Saturday, April 16, 2011
The Frozen Frown - Unpublished Selections Explained, Med. VII.24
Meditation VII.24 - The Frozen Frown - Translated by George Long and rewritten by Russell McNeil
A scowling look is altogether unnatural;(1) when it is often assumed, the result is that all comeliness dies away, and at last is so completely extinguished that it cannot be again lighted up at all.(2) Try to conclude from this very fact that it is contrary to reason.(3) For if even the perception of doing wrong shall depart, what reason is there for living any longer?(4)
(1) Technically scowling is not - in and of itself - "unnatural," as Marcus asserts. The corrugator supercilii muscle which is used to cause this look, does so by drawing the eyebrow downward and medialward. In a sense the scowl is really the opposite of a smile, and serves a survival purpose by indicating a mood that could trigger an unpleasant or violent response in emergency situations. The corrugator supercilii is also called the “frowning” muscle. The "scowling look" Marcus refers to here is that permanent facial feature occurring in persons accustomed to the use of the scowl for entirely unnatural reasons, as discussed below.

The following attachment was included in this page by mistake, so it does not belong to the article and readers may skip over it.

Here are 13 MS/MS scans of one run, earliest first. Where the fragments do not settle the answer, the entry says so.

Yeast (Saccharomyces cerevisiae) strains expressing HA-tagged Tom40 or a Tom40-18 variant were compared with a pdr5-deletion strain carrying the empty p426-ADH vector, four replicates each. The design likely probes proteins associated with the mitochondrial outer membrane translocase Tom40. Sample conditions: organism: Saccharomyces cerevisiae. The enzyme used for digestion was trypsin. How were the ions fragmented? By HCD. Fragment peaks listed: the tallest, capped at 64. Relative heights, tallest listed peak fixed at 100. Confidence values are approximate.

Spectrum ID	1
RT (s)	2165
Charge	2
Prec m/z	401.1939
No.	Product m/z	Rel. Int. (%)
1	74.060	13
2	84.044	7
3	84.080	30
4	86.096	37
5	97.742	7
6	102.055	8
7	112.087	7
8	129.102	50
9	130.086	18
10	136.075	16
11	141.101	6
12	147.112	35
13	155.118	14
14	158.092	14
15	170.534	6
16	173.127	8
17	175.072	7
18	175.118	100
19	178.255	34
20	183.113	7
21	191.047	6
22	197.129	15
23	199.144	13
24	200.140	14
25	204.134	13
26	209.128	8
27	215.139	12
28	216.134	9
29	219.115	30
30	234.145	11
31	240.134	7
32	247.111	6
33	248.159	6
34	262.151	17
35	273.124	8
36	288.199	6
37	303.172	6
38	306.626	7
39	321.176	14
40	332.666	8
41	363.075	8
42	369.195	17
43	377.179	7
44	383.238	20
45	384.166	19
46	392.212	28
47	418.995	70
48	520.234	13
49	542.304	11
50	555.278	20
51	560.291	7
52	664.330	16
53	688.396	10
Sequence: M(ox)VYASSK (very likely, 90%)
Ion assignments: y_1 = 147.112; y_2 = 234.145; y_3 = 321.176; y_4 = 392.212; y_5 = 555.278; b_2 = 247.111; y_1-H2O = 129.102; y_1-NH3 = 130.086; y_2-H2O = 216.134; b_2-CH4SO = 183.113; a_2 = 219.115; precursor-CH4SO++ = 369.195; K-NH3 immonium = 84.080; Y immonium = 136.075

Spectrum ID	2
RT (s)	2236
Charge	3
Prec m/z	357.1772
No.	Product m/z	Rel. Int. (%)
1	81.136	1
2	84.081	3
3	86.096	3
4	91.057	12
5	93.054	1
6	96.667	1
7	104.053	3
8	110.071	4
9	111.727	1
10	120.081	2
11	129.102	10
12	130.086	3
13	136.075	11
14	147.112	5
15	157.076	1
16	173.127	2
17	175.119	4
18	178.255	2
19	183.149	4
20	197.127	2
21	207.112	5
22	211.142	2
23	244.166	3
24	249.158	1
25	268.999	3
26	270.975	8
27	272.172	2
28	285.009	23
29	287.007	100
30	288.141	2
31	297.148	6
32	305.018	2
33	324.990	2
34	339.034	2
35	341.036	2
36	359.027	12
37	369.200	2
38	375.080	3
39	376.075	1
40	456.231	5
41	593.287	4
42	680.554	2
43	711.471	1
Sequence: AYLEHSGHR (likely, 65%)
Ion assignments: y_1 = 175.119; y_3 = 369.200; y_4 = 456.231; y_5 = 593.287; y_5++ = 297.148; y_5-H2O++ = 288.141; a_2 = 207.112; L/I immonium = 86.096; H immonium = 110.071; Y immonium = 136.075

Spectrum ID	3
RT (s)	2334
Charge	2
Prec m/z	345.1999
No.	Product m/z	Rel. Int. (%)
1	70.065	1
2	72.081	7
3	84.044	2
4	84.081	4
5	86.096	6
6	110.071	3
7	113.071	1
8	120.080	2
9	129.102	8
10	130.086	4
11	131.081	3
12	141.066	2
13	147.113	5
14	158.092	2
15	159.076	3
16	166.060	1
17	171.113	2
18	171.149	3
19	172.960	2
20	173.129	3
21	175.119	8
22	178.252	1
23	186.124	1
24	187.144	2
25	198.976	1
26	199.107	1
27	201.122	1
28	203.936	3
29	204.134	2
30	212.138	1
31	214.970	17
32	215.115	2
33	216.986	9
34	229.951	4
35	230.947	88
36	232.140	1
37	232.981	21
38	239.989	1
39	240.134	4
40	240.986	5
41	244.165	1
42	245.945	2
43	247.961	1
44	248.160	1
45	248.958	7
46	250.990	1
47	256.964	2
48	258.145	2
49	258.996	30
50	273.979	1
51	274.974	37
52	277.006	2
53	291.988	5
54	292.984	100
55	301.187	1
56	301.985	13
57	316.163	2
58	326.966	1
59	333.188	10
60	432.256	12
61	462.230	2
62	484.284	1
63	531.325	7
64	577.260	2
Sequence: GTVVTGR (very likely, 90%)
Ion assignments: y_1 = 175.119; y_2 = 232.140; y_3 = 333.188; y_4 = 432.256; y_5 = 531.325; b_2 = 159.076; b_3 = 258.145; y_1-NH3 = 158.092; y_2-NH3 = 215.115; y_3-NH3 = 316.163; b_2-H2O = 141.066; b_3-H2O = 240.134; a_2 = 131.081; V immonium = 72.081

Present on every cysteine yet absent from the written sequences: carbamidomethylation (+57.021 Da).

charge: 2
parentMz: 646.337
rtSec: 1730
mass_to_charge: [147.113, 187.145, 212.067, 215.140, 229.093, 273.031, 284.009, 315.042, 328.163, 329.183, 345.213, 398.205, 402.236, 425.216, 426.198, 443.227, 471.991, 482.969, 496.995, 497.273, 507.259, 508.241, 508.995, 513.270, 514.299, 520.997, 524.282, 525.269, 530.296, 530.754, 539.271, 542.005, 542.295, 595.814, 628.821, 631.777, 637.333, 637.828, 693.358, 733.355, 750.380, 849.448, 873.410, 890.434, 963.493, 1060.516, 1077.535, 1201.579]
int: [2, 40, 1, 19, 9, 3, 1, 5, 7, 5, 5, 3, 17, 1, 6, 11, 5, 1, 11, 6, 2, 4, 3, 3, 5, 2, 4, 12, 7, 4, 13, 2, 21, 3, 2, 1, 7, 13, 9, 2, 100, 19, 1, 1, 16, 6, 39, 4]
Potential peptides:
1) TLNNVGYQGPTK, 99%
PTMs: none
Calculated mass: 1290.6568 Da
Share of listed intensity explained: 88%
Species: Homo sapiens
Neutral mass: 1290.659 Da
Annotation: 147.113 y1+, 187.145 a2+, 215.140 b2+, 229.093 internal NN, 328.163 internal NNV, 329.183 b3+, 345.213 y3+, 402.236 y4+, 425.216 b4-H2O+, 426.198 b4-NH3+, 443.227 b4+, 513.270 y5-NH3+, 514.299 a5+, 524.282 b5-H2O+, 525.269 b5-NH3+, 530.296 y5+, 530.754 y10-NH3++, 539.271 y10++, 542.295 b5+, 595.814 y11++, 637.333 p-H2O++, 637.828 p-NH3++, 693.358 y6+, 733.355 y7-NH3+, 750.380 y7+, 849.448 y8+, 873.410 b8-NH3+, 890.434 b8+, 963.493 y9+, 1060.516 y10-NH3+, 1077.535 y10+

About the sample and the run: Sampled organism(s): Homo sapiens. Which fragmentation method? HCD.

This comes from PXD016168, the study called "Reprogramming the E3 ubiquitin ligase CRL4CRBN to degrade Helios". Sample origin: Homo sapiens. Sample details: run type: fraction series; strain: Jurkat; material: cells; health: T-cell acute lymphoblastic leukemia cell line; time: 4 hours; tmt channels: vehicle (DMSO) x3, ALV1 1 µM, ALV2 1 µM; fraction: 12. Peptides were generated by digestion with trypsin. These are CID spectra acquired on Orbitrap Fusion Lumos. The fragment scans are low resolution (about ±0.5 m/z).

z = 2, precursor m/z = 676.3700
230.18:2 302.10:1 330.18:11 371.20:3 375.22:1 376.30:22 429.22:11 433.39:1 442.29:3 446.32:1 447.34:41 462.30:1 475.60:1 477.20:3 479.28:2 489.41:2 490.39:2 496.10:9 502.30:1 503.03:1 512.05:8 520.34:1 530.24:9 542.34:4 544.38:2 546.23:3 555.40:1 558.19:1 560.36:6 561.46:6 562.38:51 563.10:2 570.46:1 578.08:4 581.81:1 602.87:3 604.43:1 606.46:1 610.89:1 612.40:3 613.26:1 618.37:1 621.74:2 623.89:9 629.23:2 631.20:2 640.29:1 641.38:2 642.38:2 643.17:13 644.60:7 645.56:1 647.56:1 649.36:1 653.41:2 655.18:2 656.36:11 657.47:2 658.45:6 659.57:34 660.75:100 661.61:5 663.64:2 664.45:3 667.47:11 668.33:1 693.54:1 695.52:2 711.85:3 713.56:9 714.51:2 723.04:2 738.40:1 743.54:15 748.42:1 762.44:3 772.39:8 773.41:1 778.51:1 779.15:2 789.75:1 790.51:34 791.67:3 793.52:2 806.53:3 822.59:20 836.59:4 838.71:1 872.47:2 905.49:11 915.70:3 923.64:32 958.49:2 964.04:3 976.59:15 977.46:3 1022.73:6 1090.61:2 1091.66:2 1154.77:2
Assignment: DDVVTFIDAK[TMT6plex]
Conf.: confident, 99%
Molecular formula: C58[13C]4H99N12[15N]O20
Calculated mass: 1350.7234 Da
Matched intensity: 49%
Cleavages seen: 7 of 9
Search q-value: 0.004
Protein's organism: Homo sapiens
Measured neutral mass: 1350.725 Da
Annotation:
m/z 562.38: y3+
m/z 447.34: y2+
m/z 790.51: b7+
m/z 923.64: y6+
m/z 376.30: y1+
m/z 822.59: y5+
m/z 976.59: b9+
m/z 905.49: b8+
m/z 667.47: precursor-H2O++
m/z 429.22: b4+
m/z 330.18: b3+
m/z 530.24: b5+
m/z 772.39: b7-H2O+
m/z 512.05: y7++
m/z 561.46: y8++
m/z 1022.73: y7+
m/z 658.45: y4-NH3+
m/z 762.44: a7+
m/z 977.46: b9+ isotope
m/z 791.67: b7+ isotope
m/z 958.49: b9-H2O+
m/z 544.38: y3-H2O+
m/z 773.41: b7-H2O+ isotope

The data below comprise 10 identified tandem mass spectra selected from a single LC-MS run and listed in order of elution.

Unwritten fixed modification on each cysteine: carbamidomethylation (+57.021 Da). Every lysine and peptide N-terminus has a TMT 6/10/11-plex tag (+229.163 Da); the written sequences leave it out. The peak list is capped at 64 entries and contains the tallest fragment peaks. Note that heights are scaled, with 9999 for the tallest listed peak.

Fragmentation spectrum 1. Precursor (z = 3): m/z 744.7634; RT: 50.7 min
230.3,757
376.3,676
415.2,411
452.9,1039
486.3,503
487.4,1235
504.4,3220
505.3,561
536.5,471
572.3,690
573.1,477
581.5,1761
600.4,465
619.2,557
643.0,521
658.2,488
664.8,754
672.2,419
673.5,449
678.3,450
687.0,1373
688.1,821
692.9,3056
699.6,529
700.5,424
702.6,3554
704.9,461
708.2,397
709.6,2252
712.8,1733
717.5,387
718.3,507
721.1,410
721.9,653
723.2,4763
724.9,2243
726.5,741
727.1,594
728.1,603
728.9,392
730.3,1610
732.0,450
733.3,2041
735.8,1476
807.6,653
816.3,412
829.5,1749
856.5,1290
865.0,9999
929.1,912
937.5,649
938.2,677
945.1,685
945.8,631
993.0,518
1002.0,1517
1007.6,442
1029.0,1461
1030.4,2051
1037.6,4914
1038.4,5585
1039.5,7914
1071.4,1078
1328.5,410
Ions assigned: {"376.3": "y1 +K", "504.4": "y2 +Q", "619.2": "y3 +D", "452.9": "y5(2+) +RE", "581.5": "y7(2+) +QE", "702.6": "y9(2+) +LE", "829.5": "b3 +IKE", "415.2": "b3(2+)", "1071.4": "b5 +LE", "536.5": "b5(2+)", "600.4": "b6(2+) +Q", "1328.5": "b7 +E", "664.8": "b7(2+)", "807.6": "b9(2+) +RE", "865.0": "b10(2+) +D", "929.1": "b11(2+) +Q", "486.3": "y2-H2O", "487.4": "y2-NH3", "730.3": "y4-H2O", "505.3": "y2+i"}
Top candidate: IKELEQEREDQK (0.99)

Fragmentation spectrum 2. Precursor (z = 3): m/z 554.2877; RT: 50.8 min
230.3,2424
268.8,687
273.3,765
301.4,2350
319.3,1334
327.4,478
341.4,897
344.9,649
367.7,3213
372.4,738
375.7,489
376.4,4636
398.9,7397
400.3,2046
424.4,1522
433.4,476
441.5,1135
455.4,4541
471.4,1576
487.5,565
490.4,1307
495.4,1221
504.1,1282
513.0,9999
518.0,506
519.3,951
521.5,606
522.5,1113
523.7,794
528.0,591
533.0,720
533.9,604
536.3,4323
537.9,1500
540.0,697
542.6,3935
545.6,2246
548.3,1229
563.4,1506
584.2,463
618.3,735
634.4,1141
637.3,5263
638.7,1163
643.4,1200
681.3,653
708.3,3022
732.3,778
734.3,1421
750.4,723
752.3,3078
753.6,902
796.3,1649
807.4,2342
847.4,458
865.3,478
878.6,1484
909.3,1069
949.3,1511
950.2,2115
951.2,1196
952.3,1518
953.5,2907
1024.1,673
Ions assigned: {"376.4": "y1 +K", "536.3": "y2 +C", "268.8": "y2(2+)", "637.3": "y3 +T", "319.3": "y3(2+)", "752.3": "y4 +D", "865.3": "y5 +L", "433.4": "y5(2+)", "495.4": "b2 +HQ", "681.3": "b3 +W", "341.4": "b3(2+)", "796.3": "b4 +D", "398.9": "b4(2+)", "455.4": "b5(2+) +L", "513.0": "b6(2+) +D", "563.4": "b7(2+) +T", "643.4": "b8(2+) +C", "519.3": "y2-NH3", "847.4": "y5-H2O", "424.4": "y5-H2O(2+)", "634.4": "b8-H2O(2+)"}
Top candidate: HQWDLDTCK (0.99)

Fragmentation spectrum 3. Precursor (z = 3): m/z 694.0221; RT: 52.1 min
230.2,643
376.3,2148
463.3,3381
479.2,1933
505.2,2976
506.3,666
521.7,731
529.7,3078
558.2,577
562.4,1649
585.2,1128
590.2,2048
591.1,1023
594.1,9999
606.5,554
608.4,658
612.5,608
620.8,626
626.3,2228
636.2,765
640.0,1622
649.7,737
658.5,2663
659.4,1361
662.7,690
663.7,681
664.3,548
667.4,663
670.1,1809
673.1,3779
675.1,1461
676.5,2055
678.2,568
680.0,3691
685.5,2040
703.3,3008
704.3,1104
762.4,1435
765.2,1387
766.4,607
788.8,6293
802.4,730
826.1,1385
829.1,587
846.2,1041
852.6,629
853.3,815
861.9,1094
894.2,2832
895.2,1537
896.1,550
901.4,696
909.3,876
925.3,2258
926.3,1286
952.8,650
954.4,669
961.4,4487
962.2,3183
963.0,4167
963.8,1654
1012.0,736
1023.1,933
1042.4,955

(2) Marcus suggests that those who chronically express themselves with a scowl reveal a malaise of soul that will mirror as a permanently unattractive countenance. In its extreme this habit of scowling may become as irreparable as the despair that it reveals.
(3) The permanent scowl reflects an irrational (emotionally driven) state of mind because it is something that can only occur in someone who is persistently or permanently controlled by their emotions rather than by a rational calculus. Emotional states and reactions are natural and necessary for human survival, but not so when they dominate the actions and attitudes of human beings whose primary nature is predominately rational.
(4) From this Stoic perspective it is wrong to always react emotionally or angrily or painfully to the various exigencies of life. A human being who does so in all situations is effectively in a permanent state of unease, and will eventually lose the ability to distinguish right from wrong. This leads Marcus to reflect - harshly perhaps - that life for such a person is no longer worth living.